The day was hot and sunny with a refreshing breeze as we approached the flank of the Hill along a towpath riotous with wildflowers. The breeze however kept dragonflies and damselflies to a minimum, though we did get to see this little marvel, a female Beautiful Damoiselle.
Cookham is famous as the home of the visionary artist Stanley Spencer, who painted biblical scenes as if they had occurred in his native village. After viewing some of his oddly hallucinatory work in the Stanley Spencer Museum the landscape, already vivid in the summer heat took on a strange intensity as if I were looking directly through the artists eyes. Cookham is also a home to the arcane practice of Swan Upping, the ceremonial rounding up of mute swans by the Queen’s Swan Markers, the Worshipful Company of Vintners and the Worshipful Company of Dyers. Cookham, in short, is as beautifully English as it gets, and more than mildly eccentric to boot.
One of the best reasons to visit this part of the world (apart from it’s singular beauty) is the chance to see Red Kites. Once almost extinct in the UK and still globally threatened, these spectacular birds ride the skies like no other bird I’ve ever seen, and around Cookham and Winter Hill there is a sizeable local population. On a previous visit we’d been startled by a tawny flash erupting from a wheat field right in front of us as one of these birds shot into the sky, leaving us gasping with disbelief. On that occasion we didn’t know that these birds were locally common, and while eating our picnic on the hill’s crest we shook our heads in wonder while watching more than one bird flirting with the breeze at eye level no more than twenty yards away. On this visit we got our first sighting while in the beer garden of the Bounty Pub, taking turns with the binoculars to watch a soaring pair while we slapped on sun cream, drank a sustaining coffee and prepared for our climb.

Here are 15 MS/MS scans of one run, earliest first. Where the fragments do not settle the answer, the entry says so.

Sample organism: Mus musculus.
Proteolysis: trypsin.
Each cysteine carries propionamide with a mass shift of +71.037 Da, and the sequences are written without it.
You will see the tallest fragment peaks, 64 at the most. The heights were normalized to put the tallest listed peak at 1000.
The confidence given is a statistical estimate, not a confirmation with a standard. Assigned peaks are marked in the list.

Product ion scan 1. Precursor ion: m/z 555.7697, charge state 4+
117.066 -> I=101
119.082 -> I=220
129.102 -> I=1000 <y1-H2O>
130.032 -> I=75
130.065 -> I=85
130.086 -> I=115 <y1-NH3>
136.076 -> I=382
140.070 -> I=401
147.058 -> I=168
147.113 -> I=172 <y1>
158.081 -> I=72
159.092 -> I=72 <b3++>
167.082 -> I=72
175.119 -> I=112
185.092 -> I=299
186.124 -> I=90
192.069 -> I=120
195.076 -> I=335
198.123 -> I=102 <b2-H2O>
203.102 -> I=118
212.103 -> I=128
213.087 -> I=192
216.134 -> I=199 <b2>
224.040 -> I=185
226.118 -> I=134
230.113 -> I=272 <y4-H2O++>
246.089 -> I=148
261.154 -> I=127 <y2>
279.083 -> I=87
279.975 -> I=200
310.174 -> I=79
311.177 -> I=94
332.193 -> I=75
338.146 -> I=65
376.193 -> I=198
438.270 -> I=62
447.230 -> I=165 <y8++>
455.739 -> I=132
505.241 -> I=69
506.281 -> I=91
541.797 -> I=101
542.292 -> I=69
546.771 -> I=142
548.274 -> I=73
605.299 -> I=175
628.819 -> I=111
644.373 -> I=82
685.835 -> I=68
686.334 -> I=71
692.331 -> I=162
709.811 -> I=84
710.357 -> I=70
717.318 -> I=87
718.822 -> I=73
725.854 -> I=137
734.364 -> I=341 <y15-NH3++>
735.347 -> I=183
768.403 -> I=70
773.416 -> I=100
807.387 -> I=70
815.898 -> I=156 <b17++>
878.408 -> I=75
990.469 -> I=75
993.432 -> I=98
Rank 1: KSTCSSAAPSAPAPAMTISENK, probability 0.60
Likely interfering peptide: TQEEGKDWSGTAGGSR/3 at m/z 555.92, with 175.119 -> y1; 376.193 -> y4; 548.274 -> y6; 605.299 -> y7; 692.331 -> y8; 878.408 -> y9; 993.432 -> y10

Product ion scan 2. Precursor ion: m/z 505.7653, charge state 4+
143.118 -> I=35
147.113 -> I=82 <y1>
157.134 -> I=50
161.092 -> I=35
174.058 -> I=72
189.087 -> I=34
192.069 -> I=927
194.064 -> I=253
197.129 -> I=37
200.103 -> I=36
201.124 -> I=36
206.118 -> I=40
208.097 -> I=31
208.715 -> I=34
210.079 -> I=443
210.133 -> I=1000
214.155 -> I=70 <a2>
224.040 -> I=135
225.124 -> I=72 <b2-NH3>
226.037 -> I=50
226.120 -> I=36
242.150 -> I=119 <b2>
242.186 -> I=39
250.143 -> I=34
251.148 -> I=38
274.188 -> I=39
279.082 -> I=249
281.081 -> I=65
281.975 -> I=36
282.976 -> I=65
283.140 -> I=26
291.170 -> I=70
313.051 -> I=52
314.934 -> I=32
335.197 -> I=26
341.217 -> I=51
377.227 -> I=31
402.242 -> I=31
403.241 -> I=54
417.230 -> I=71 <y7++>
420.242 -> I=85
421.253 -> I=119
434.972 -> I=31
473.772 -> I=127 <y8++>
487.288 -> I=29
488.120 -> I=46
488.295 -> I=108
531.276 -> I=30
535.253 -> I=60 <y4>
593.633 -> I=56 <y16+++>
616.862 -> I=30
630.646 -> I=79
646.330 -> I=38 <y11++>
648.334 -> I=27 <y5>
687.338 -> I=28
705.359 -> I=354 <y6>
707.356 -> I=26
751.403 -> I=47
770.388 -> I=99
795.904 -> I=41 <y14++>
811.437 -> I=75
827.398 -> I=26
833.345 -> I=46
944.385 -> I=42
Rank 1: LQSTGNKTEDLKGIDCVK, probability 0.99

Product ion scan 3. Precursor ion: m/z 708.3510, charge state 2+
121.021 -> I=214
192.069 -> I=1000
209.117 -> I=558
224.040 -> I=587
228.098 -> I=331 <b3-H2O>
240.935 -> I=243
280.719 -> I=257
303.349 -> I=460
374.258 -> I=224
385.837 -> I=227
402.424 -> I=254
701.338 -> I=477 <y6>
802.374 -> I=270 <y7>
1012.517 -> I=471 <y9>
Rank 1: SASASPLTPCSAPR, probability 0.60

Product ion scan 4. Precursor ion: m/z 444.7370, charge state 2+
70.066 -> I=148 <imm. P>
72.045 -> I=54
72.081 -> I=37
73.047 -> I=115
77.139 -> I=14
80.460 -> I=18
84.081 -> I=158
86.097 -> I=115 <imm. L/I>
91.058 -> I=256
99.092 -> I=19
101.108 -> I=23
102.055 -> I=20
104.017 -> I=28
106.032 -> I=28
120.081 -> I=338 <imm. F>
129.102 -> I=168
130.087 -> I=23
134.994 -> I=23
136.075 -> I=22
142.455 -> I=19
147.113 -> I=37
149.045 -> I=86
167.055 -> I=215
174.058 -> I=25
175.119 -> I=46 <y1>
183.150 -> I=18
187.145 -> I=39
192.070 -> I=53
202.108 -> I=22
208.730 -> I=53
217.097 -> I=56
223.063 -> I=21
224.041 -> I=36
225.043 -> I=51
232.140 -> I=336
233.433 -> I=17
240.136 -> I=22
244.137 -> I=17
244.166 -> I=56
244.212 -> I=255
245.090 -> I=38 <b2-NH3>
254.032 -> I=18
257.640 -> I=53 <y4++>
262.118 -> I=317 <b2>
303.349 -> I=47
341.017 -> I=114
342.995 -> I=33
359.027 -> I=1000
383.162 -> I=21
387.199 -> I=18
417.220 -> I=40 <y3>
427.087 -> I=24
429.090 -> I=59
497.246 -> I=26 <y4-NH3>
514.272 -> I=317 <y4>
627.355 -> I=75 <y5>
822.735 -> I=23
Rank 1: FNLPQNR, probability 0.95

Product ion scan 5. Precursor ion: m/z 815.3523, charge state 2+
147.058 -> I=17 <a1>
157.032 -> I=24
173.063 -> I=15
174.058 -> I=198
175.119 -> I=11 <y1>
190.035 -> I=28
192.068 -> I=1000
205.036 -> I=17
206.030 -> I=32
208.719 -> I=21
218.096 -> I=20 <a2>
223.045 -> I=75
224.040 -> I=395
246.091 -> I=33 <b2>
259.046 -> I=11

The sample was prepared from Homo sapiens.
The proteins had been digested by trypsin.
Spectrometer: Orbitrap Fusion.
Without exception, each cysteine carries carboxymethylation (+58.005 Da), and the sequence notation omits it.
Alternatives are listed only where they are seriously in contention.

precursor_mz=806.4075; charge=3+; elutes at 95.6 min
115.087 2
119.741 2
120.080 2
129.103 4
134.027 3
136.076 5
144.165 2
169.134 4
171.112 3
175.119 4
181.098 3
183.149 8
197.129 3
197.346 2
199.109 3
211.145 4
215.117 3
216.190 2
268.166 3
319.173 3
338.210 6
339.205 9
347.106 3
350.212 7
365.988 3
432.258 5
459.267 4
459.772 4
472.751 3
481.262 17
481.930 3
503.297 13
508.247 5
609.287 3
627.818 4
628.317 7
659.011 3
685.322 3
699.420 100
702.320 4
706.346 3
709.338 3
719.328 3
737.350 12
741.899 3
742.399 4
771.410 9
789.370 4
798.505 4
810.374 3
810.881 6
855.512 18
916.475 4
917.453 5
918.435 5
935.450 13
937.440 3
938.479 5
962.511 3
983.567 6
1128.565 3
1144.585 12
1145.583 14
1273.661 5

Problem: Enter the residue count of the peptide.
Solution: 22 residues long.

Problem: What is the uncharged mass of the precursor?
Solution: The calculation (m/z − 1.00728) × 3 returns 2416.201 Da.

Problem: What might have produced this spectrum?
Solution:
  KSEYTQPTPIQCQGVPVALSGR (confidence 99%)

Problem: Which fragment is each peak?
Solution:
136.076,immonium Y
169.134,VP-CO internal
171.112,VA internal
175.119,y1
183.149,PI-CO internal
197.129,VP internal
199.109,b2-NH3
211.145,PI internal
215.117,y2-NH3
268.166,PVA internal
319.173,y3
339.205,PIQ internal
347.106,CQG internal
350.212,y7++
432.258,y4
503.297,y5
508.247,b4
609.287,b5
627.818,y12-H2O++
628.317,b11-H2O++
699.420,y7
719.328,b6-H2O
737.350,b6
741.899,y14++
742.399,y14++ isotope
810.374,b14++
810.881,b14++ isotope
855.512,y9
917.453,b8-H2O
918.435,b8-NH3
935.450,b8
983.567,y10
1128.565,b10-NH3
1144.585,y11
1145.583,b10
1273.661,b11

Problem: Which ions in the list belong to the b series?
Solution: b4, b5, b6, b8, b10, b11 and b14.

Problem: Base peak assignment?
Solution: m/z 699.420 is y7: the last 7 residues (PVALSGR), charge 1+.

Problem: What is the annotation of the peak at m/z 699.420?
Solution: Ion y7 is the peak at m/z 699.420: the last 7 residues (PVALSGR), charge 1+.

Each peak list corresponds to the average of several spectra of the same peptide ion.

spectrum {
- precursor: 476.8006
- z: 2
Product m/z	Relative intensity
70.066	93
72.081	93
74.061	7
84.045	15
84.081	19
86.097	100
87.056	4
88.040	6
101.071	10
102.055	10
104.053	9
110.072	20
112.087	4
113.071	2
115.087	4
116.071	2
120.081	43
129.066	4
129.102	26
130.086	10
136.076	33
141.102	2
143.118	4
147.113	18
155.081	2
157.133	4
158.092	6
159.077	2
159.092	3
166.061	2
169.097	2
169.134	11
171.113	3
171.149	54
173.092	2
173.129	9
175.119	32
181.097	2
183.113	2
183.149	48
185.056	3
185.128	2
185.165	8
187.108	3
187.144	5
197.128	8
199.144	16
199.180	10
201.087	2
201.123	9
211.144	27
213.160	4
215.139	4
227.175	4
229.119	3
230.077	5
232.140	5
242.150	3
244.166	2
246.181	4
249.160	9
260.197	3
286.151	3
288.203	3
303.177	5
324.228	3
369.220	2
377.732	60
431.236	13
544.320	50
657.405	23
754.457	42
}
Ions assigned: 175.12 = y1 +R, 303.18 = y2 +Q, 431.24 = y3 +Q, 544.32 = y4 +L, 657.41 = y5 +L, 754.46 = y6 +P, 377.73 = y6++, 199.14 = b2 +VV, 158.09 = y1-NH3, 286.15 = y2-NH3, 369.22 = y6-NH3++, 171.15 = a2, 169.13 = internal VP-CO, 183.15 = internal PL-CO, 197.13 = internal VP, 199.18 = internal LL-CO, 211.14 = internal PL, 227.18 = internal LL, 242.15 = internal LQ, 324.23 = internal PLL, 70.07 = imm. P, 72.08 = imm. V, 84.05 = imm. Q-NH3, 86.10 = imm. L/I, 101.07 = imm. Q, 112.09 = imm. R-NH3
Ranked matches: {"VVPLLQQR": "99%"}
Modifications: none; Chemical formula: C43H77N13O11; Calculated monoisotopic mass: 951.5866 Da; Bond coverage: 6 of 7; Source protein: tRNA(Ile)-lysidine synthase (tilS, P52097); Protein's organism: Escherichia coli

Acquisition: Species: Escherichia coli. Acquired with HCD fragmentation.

Don’t get me wrong; the climb is hardly arduous – I don’t know for sure but I’d be surprised if Winter Hill tops two hundred feet. It’s steep though, and the sun was bright and harsh. Lush vivid green meadows nodding with wildflowers clung to the slope and as we climbed it’s steepest point our hot faces drew level with Harebells, Clustered Bellflowers, Scabious. Butterflies commute busily between patches of flowers and at the top rabbits, unafraid, graze near the sheltering brambles.